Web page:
Updated October 11, 2012, 12:55 p.m. ET
LONDON—Royal Dutch Shell RDSA +0.28% PLC Thursday appeared in court in the Netherlands for the first time over the actions of one of its foreign subsidiaries, facing compensation claims for environmental damage from oil spills in Nigeria.
The case could set a legal precedent over how Dutch companies are held responsible for the actions of their foreign subsidiaries.
The suit has been brought by environmental group Friends of the Earth Netherlands and four Nigerian farmers, who are seeking compensation over claims that oil spills from Shell pipelines in Nigeria have damaged their livelihood. They also say they want the Anglo-Dutch oil company, headquartered in The Hague, to complete a cleanup of the spills.
Shell argues that the three oil spills in question were caused by sabotage of pipelines and as such it isn’t liable to pay compensation. A spokesman for the company said its Nigerian subsidiary has cleaned up the pollution at the three locations and that this has been certified by the Nigerian authorities.
The case is important because it is the first time a Dutch multinational is being sued in the Netherlands over the actions of an overseas subsidiary. It could set an important legal precedent, said Channa Samkalden, a lawyer at law firm Bohler, which is representing the Nigerian farmers.
“If the verdict of the Dutch court turns out to be beneficial for my clients, a major precedent will be set,” in relation to how companies are held legally responsible in the Netherlands for the actions of international subsidiaries, said Ms. Samkalden.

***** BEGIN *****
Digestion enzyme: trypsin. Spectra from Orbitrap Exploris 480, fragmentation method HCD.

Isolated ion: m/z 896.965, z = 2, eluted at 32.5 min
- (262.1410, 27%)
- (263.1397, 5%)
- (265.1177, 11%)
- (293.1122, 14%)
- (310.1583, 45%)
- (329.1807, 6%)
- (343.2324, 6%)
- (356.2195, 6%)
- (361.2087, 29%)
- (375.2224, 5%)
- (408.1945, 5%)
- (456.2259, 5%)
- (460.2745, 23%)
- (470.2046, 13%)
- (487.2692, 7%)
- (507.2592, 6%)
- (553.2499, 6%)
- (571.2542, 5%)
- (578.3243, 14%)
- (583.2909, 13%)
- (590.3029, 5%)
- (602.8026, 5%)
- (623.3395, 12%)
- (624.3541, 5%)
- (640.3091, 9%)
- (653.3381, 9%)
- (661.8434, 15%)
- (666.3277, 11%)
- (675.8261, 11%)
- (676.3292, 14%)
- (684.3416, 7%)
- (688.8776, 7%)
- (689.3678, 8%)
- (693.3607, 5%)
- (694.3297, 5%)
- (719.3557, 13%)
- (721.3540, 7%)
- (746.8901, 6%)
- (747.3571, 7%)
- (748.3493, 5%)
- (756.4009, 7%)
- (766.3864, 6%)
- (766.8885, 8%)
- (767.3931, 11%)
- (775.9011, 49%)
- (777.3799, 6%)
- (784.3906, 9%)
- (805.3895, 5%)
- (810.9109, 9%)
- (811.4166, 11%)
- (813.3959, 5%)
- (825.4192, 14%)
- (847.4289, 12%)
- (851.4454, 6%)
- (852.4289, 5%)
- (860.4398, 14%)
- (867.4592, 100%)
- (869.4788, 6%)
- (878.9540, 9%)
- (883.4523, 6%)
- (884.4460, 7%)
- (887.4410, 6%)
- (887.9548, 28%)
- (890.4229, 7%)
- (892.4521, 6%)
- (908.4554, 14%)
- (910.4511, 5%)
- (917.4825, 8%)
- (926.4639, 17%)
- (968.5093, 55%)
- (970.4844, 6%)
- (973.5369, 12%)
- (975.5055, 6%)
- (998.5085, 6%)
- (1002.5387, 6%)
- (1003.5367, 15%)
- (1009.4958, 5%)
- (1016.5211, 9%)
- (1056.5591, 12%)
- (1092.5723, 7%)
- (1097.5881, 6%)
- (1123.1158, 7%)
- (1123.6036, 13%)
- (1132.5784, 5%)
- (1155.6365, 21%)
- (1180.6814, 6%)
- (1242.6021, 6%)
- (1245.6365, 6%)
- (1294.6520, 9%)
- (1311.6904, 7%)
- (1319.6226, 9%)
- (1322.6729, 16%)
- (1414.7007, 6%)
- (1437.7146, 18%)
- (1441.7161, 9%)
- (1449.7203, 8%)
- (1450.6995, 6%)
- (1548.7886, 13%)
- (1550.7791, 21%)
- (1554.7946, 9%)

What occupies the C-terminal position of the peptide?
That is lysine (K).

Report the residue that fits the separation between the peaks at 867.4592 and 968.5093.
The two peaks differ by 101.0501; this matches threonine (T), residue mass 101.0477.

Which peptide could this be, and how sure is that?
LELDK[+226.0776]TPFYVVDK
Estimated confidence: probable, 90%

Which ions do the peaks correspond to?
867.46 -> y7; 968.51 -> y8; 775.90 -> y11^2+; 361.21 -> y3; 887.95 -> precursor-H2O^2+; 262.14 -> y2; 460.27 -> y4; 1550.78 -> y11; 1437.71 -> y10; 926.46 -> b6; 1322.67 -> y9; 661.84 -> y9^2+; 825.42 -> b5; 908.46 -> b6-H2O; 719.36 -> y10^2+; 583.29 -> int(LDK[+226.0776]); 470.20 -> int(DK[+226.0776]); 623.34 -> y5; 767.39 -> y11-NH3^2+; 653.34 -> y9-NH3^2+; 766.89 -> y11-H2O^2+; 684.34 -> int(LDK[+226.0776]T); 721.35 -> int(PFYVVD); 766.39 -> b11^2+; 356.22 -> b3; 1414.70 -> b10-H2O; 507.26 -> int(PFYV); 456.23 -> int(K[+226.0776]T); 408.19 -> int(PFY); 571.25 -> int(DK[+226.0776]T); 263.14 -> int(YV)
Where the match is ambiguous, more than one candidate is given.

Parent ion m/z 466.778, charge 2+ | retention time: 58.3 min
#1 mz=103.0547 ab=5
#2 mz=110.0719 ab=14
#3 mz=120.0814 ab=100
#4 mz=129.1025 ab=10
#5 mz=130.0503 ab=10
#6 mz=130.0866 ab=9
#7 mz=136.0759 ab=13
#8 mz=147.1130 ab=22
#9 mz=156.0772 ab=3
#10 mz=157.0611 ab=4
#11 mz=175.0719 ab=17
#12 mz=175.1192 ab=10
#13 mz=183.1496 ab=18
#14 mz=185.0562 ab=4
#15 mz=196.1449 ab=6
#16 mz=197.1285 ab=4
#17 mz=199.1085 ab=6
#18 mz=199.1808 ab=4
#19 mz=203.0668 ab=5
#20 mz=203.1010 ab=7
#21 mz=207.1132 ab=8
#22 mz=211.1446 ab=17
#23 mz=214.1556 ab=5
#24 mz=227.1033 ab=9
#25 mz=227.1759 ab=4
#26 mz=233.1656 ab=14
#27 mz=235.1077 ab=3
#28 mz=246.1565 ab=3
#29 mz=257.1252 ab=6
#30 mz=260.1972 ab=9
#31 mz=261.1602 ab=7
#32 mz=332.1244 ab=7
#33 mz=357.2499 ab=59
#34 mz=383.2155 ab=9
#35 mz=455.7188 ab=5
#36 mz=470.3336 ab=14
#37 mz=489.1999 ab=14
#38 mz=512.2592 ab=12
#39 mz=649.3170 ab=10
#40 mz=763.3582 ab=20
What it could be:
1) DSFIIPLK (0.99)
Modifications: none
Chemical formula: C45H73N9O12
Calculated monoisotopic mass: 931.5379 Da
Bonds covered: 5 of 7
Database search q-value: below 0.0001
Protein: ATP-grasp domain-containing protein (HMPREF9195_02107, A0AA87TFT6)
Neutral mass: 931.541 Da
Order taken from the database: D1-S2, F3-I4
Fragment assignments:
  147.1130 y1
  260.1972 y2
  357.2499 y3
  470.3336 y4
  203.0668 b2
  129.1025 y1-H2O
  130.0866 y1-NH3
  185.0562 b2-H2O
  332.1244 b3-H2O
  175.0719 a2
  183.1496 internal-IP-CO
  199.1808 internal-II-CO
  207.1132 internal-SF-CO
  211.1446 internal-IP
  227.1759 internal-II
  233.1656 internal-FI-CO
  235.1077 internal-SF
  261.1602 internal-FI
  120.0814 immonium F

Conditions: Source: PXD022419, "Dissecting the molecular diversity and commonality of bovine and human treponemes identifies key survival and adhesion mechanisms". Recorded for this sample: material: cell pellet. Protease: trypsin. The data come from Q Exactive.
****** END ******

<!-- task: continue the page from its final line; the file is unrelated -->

The verdict will be delivered Jan. 13, 2013.
The oil spills at Oruma, Goi and Ikot Ada Udo in the Niger Delta took place between 2004 and 2007. The total amount of oil spilled in all three incidents combined was about 1,100 barrels.
In addition to demands of a more thorough clean up of the spill site, Friends of the Earth is asking the judge to rule that Shell must improve maintenance and safety of its Nigerian pipelines, some of which are decades old.
Shell said a joint investigation found that sabotage was the cause of the spills in each of the three cases. In the first case a hole had been bored into the pipeline, in the second it had been cut with a hacksaw and in the third a valve had been manually opened, the investigation found. The joint investigation team included members of the local community, local authorities and Shell.
Pipelines are commonly tapped in Nigeria to steal the oil inside. Many parts of the Niger Delta have a thriving trade in oil stolen this way, known locally as “bunkering”. A report by the United Nations Office on Drugs and Crime in 2009 estimated as much as 150,000 barrels of oil a day were being stolen in that manner.
The local environmental damage in the Niger Delta from oil spills is well documented. A 2011 report from the U.N. Environment Program, which was funded by Shell, said cleaning up the damage caused by more than 50 years of oil production in one part of the vast Niger Delta would require $1 billion of spending in the first five years.
Shell has said the vast majority of the pollution in its Nigeria operations in recent years has been caused by oil theft and militant attacks. Around 1.6 thousand metric tons of oil were spilled into the Niger Delta in 2011 as a direct result of sabotage or theft, three quarters of total onshore spills, Shell said in its annual sustainability report.
Friends of the Earth Netherlands said that the videos and photographs from the joint investigation into the oil spills at Oruma, Goi and Ikot Ada Udo don’t provide incontrovertible evidence of sabotage in all three cases.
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